By ‘we can always get another’ are you referring to the car or the son/grandson/dis-owned person?

      Like 10
    • Bigdave826

      A search on YouTube will show what happened with this car in particular. I will say they did own up to the accident and bought the poor girl that couldn’t avoid the car, a brand new suv to replace her totaled car.

      Like 4
    • Trueflight

      This belonged to a YouTuber. It was back around Christmas time when it got t-boned (the other drivers fault). The worst part is that it was a friend of the owner who was driving it at the time. Everyone was ok though thankfully

      Like 1
      • Bigdave826

        It was the guy driving the McLaren who was at fault. Watch the second video they posted about the Senna crash and they detail what happened. The kid/guy driving the Senna looked one way but not the other before pulling out and causing the crash.

        Like 1
  2. Craig Baloga Craig Baloga Member

    Hmmmm….Richard Rawlings from Gas Monkey Garage did rebuild a GT40 that was in a condition similar (if not worse) then this Senna….there is hope…..


    Like 3
    • PRA4SNW

      Wasn’t it a Ferrari F-40 with a bent frame that Gas Monkey brought back from the dead?

      Much more work than this one, but probably just as expensive to do.

      Like 1
      • Howie

        PRA4SNW, they did both.

        Like 1
  3. Des

    Don’t hyper cars when they get damage like this usually get sent back to the company? Especially with McLaren. When YouTuber Shmee150s McLaren Senna got in an accident it got sent back to McLaren and they rebuilt it there. I’ve also heard of Pagani and Bugatti doing this.

    Like 0
  4. Dadeo 01

    This was part of the Hamilton Collection.
    Thought they were going to keep it after the wreck, apparently not. I’ve wasted some time on YouTube watching them drive the SNOT out of his cars.

    Like 0
  5. Bill McCoskey Bill McCoskey Member

    My educated guess why the insurer wrote this one off the books is because the carbon fiber tub [basically the body/frame unit] is cracked in multiple places. Carbon fiber can flex, but on major impact it fractures. As it depends on large sheets of woven carbon strands to maintain strength, repairs to the carbon fiber panels are not always possible, requiring replacement of the entire carbon fiber structure.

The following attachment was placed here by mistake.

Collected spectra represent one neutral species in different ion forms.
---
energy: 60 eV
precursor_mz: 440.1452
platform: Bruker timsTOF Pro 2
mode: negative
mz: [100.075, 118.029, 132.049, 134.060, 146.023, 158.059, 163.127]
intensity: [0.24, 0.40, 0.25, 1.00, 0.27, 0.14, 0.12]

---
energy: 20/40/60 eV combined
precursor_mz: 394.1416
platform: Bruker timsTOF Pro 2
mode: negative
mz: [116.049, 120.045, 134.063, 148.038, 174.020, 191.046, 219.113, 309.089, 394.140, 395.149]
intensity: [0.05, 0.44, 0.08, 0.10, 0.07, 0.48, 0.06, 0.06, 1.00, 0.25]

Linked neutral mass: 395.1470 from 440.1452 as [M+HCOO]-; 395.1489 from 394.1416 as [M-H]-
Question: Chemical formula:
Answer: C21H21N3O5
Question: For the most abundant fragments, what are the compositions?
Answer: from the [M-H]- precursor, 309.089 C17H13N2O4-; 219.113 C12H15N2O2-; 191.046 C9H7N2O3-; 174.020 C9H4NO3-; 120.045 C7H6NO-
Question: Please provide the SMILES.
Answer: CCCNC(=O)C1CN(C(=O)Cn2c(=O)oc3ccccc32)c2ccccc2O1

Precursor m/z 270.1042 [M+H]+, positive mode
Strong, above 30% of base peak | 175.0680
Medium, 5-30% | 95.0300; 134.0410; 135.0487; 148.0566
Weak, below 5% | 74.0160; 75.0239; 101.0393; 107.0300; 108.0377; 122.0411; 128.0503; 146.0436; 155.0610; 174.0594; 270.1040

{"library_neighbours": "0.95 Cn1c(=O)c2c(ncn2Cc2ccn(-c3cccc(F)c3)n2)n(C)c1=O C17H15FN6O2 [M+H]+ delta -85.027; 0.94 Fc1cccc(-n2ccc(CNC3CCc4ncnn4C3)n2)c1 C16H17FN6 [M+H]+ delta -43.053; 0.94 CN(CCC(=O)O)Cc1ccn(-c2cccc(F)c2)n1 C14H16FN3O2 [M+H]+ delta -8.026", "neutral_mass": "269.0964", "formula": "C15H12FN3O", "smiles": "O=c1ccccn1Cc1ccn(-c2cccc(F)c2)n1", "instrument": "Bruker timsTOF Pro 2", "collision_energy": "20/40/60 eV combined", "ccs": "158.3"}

Note the left front wheel is sitting on a 2×4. That probably means the front suspension has been forced upwards and inwards to the point where at full down position, it’s still not touching the ground, and the car will rock back & forth, pivoting on the left rear and right front tires.

    Insurers today have 2 basic choices in how they settle the claim; either pay the costs of repair, or pay the value of the car. There is a good chance no shop wanted to attempt this repair, short of replacing the entire tub. That would mean sending the car back to McLaren in the UK, and basically rebuilding the car all over again.

    The insurer probably determined the correct [and guaranteed] repairs would likely exceed the value of the car, so they paid out the car’s value and are now selling the car on a salvage title, to recoup some of their financial loss.

    This vehicle will either be bought by someone for spare parts, or bought by someone who will take it to a 3rd world area where the labor is dirt cheap and a salvage USA title can be washed, and the completed car sold at a discount, to an unsuspecting buyer who thinks he’s getting a bargain.

    Like 11
    • CJinSD

      There are youtube channels about guys who rebuild cars like this all the time. Maybe not McLaren Sennas; but Lamborghinis, Ferraris, and high-end Porsches are regularly bought at Copart and fixed. The threshold for totaling them seems incredibly low when dealing with cars that can be valued over half a million dollars. I wouldn’t be surprised to discover that this is a perk for the high-net-worth people who buy the cars new and insure them. They don’t want cars that have been fixed, so the insurance companies total them over fender-benders. The cost can be passed on to insurance customers who are not important.